Skip to content

For Adult Patients: What to do when you have a high temperature or feel unusually cold (video)

What to do when you have a high temperature or feel unusually cold – for adults.

Introduction
Questions
Additional Information
References

This video has been created by Paramedics in response to the number of patients we are coming across who are unsure what to do when they have a high temperature or don’t know that the signs and symptoms they are experiencing may mean that they have a high temperature.

If this sounds like you, don’t worry, you’re not alone:

42% of working-age adults are unable to understand and make use of everyday health information, rising to 61% when numeracy skills are also required for comprehension

Public Health England (2015)

As Paramedics, we are frequently advising patients to take paracetamol if they are in pain – unless they have been specifically told not to. We are also advising patients to take off excess layers when they have high temperatures, even if they feel cold. I hope the video is helpful and informative. If there are any concerns, please let me know in the comment box below.


Questions

How do I know I can trust this information?

  • Made by an HCPC Registered (and practicing) Paramedic
  • Peer reviewed by other HCPC Registered Paramedics
  • Informed by research & real-life experience
  • Referenced

Are you a company? Who funds you?

Nope, just a website run by a Paramedic, without funding or sponsorship. If this changes, I’ll update this answer.

Can I share the video?

Yes, please do – but any shares must be accompanied by this link:

What to do when you have a high temperature or feel unusually cold – for adults. by Louise Sopher is licensed under Attribution-NoDerivatives 4.0 International

This license requires that reusers give credit to the creator. It allows reusers to copy and distribute the material in any medium or format in unadapted form only, even for commercial purposes.


I am a patient/member of the public. Can I contact you for medical advice?

Sadly, due to a whole combination of grey area legalities, I’m unable to offer direct medical advice, and these requests will not be responded to.

I am an HCP and I have a question or suggestion.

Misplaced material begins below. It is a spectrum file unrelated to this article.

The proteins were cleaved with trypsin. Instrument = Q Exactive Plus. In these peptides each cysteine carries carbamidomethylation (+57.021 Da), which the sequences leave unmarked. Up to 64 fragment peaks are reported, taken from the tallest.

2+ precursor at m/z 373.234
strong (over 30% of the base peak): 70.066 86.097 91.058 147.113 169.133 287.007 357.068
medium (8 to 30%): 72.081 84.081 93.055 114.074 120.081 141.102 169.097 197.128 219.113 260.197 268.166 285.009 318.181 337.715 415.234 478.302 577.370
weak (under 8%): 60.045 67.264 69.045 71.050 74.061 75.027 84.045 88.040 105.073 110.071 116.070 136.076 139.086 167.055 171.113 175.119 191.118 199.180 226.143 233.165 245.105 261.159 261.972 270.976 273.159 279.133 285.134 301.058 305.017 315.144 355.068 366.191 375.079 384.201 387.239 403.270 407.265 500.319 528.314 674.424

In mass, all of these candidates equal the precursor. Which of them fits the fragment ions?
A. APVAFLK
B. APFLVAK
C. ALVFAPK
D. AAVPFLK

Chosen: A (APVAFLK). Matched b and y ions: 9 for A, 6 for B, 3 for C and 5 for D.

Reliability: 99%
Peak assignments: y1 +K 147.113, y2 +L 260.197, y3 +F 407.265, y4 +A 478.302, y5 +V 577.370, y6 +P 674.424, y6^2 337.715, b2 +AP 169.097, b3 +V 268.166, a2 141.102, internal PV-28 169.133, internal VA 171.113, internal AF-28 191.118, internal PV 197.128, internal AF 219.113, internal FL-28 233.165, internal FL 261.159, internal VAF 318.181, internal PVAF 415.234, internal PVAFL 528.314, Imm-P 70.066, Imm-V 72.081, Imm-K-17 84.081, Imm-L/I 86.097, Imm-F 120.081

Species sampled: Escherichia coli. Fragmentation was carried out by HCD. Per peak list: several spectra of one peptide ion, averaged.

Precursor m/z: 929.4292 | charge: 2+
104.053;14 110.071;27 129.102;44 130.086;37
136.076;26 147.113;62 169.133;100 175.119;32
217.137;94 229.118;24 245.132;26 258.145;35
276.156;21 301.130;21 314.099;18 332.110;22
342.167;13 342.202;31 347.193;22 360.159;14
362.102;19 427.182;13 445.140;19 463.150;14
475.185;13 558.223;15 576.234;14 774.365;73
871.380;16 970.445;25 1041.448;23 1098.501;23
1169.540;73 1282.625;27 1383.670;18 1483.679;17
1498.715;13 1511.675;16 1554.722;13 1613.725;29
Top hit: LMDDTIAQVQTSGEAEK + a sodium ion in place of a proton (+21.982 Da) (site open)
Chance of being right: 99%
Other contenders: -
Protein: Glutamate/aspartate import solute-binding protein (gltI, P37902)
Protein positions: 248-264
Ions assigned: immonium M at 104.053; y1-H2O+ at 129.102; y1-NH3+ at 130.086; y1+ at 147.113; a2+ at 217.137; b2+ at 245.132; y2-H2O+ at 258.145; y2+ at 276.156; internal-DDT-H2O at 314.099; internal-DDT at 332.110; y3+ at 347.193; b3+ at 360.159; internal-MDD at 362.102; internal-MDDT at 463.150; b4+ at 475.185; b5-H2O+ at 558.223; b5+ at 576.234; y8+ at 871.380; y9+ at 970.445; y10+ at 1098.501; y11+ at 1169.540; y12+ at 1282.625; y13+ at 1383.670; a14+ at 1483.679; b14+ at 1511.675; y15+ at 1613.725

No worries, go ahead and contact me.

Is there anything else I should be aware of?

Yes. Please read our disclaimer and the accompanying information below.


Additional Information

When do I need to call 999 or attend A&E for a high temperature alone?

  • If you have signs of SEPSIS.
  • If you have signs of MENINGITIS.
  • If you are a chemotherapy patient and you have had recent chemotherapy.
  • If you have new signs of other conditions, such as difficulty breathing, chest pain, or sudden weaknesses (signs of strokes).
  • If you do not have any of the above but you think you need to seek help. Your options are: 111, 999, self-transport to A&E, GPs, or urgent care centres.

How do I take my temperature?

The NHS has some useful information about this here.

Do I need to have an ear thermometer?

This is a question of much debate. In the link above, the NHS advises not using forehead strip thermometers due to lack of accuracy. Patient.info advises a blanket avoidance of forehead thermometers. Elsewhere on NHS sites, you’re advised that you don’t need a thermometer to work out if you have a temperature – you’ll likely feel hot to touch.

Is a temperature 37.8 or 38?

This is also a subject of much debate. In the NHS, here says 38C. As does here – in adults. NHS Scotland says 37.8. I have chosen the lower threshold.


References

Derry, C.J. et al, 2014. Caffeine as an analgesic adjuvant for acute pain in adults. [online] Available at: https://www.cochrane.org/CD009281/SYMPT_caffeine-analgesic-adjuvant-acute-pain-adults (Accessed 21/01/21)

EMC, 2017. Paracetamol & Caffeine 500/65 mg Effervescent Tablets. [online] Available at: https://www.medicines.org.uk/emc/product/7416/smpc#gref (Accessed 21/01/21)

Jensen, M.M. & Brabrand, M. 2015. ‘The relationship between body temperature, heart rate and respiratory rate in acute patients at admission to a medical care unit’ in Scandinavian Journal of Trauma, Resuscitation and Emergency Medicine, 23: A12.

Knott, L. 2018. Fever. [online] Available at: https://patient.info/signs-symptoms/fever (Accessed 25/01/21)

NHS, 2021. When to self-isolate and what to do. [online] Available at: https://www.nhs.uk/conditions/coronavirus-covid-19/self-isolation-and-treatment/when-to-self-isolate-and-what-to-do/ (Accessed 25/01/21)

NHSb, 2020. High temperature (fever) in adults. [online] Available at: https://www.nhs.uk/conditions/fever-in-adults/#:~:text=A%20high%20temperature%20is%20usually,your%20body%20fighting%20an%20infection.

NHS Inform, 2020. Fever in adults. [online] Available at: https://www.nhsinform.scot/illnesses-and-conditions/infections-and-poisoning/fever-in-adults (Accessed 25/01/21)

NPS MedicineWise, 2010. Paracetamol with caffeine (Panadol Extra) available over the counter from pharmacies. [online] Available at: https://www.nps.org.au/radar/articles/paracetamol-with-caffeine-panadol-extra-available-over-the-counter-from-pharmacies (Accessed 21/01/21)

Public Health England, 2015. Local action on health inequalities: Improving health literacy to reduce health inequalities [online] Available at: https://assets.publishing.service.gov.uk/government/uploads/system/uploads/attachment_data/file/460710/4b_Health_Literacy-Briefing.pdf (Accessed 25/01/21).

Sorensen, K. et al, 2015. Health Literacy in Europe: Comparative results of the European Health Literacy Survey (HLS-EU), The European Journal of Public Health, 25: 6.


By Louise Sopher, HCPC registered Paramedic.

Leave a Reply

This site uses Akismet to reduce spam. Learn how your comment data is processed.

%d bloggers like this: